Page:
Struggling with nerves before a long run

You’d think that after 2 marathons, my brain would have gotten over the whole ‘ok, you need to run quite a long way now’ thing.

Erm, or not.

I recently mapped out an A-to-B route for one of my long runs, which I’ll be doing the weekend after next. (I was originally going to do it this weekend, but decided to give the 16 miler another go instead, and use this one as my last long run before the taper). Mapped out like that, it looks like a flipping long way:

Long Run Route

It’s actually Hampton Court to Worplesdon/Guildford, so not the whole thing! About 18-20 miles if all goes well. So still pretty far. (It takes 30 mins by train, and having also cycled the route I know it’s not something to be taken lightly!)

But I’ve done 18 milers before. I’ve done 16 milers, 17 milers, and 2 full marathons. And I did alright.

So why am I freaking out about running that distance this time round?

This seems to happen every year. I sign up for a marathon, I get to the 16-mile point, and suddenly I start to get so many doubts and insecurities when faced with the distance.

Last year, I did my 16 miler at the Kingston Breakfast Run, and crossed the finish line with a big grin, feeling strong and capable:

Kingston Breakfast Run 16m Finish Line

I think this year’s tendon injury has really set me back; not just physically, but mentally, too. My training started so well, with 5k and 10k PBs, and sub-10:00 miles for my 12 miler (unheard of for me!)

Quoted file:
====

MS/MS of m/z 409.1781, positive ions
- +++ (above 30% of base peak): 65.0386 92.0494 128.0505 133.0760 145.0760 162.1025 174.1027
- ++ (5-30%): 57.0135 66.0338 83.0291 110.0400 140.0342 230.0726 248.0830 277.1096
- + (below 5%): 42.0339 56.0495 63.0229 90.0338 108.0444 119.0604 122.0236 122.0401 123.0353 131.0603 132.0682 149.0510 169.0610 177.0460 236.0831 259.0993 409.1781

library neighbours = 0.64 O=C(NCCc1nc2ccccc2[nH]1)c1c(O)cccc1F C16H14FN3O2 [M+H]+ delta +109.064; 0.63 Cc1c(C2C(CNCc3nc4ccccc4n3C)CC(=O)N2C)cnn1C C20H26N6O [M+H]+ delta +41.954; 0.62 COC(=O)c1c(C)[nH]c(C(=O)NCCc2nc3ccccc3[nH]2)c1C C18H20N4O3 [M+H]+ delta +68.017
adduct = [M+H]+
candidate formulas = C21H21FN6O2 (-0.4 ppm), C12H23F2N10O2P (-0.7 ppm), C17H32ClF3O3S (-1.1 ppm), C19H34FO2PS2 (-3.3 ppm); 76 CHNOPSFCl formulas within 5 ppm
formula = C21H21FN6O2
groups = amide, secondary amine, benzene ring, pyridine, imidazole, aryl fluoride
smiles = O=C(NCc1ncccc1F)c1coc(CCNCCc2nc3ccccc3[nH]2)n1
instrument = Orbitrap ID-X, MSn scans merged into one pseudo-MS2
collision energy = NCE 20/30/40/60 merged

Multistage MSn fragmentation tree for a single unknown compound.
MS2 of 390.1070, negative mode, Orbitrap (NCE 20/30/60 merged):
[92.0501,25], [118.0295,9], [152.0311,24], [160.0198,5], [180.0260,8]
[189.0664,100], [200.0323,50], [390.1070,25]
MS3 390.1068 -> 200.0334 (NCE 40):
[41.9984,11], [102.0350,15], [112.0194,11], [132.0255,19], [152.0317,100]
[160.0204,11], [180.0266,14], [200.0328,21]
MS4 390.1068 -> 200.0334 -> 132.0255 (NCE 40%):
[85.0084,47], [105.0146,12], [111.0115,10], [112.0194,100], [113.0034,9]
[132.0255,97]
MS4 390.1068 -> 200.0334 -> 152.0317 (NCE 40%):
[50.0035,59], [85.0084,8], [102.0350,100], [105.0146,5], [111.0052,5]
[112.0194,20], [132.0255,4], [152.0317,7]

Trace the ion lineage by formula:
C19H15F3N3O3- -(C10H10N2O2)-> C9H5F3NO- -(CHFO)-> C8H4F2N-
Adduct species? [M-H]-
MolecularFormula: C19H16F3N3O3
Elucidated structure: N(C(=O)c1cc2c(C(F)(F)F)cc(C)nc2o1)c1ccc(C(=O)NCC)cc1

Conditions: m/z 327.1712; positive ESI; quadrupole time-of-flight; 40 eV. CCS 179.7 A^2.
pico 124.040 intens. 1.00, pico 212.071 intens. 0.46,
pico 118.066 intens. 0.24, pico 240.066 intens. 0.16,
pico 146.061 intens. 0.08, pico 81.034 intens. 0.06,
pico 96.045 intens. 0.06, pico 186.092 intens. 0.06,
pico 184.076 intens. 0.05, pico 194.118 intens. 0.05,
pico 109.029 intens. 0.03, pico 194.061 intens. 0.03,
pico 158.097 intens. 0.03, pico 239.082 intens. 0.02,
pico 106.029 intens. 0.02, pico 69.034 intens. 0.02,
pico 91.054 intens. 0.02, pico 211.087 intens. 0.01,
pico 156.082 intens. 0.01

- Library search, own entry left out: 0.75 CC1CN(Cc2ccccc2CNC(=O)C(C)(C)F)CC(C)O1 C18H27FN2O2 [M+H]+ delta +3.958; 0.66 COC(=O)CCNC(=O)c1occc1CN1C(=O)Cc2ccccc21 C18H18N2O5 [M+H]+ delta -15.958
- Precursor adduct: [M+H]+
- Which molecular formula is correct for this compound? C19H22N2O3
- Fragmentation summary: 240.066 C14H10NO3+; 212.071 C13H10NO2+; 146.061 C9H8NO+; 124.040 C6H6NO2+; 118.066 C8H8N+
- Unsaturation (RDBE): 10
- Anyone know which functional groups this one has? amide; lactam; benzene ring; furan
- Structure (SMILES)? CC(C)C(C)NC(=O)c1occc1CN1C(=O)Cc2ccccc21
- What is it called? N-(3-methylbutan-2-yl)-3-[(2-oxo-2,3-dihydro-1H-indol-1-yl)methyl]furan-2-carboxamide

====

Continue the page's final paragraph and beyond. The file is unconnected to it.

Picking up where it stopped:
But each time I run, I worry about the niggle. I’m hyper aware of every ache and twinge, and I’m convinced it’s going to flare up again. I’m conscious of my bad running form, of my weak core and wobbly ankles and overpronation. And I’m starting to convince myself that I’m not strong enough to run long distance.

In previous years, I’ve hit tough patches in a long run and been able to power through them. This time round, I’m finding it harder and harder to stop myself from taking a walking break when it gets tough. I’m more sporadic, and feel like the mental side of things is letting me down.

My leg IS holding up ok, and I know that my body is capable of the distance. I’m faster than before, doing more cross training, and I’m progressing well. But I’m worried that I’ve psyched myself out – that I’ve lost the mental strength which has got me through those tough final miles in the past.

And without the mental strength, it almost doesn’t matter how much training I put in – I end up walking or stopping when I’ve still got energy in the tank and miles in my legs, and I could kick myself for wasting the long runs the way I’ve been doing.

Please tell me I’m not the only one!?

– – –

Have you ever faced this problem? How did you snap yourself out of it?

… Anyone fancy running 18 miles through Surrey or London with me in a couple of weeks!?

Barcelona Marathon Training: 7 weeks to go!

I’m not doing a weekly summary this time, because after last weekend’s dog drama I decided to give myself a week off to rest my leg. That means that my training basically consisted of the long run: 16 miles.

As you can probably tell from the photos below, the run started out with me worrying how long my tendon would cooperate for (and wondering whether I’d need to walk home at some point!), and ended with ALL THE HAPPY when I stopped my Garmin at 16.02 miles:

Barcelona Marathon Long Training Run

What a difference 16 miles can make…

Whilst I took a few breaks to reshuffle kit, have a drink, take a gel, stretch or just generally have a bit of a wobble (long distance running, all the LOLs), my moving time gave me a 10:24/mile average, and a 14 minute PB over last year’s 16 miler at the Kingston Breakfast Run! (Though obviously my breaks were counted there, so I probably slightly cheated today).